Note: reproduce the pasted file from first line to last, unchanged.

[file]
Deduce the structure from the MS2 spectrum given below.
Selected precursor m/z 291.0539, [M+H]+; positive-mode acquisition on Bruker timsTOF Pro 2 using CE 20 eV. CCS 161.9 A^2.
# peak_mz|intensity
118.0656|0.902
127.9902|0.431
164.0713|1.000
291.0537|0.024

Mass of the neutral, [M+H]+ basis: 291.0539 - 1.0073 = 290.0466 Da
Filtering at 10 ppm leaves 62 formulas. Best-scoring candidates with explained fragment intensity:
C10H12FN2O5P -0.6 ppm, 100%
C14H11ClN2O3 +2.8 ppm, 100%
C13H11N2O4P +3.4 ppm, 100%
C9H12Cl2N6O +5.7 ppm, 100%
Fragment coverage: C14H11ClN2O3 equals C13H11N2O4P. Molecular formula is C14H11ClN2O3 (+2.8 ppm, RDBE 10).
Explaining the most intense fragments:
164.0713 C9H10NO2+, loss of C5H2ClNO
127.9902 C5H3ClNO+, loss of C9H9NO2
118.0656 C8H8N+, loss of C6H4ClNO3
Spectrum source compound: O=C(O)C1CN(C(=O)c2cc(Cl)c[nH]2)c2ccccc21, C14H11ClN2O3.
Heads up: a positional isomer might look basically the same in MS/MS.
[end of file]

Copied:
Deduce the structure from the MS2 spectrum given below.
Selected precursor m/z 291.0539, [M+H]+; positive-mode acquisition on Bruker timsTOF Pro 2 using CE 20 eV. CCS 161.9 A^2.
# peak_mz|intensity
118.0656|0.902
127.9902|0.431
164.0713|1.000
291.0537|0.024

Mass of the neutral, [M+H]+ basis: 291.0539 - 1.0073 = 290.0466 Da
Filtering at 10 ppm leaves 62 formulas. Best-scoring candidates with explained fragment intensity:
C10H12FN2O5P -0.6 ppm, 100%
C14H11ClN2O3 +2.8 ppm, 100%
C13H11N2O4P +3.4 ppm, 100%
C9H12Cl2N6O +5.7 ppm, 100%
Fragment coverage: C14H11ClN2O3 equals C13H11N2O4P. Molecular formula is C14H11ClN2O3 (+2.8 ppm, RDBE 10).
Explaining the most intense fragments:
164.0713 C9H10NO2+, loss of C5H2ClNO
127.9902 C5H3ClNO+, loss of C9H9NO2
118.0656 C8H8N+, loss of C6H4ClNO3
Spectrum source compound: O=C(O)C1CN(C(=O)c2cc(Cl)c[nH]2)c2ccccc21, C14H11ClN2O3.
Heads up: a positional isomer might look basically the same in MS/MS.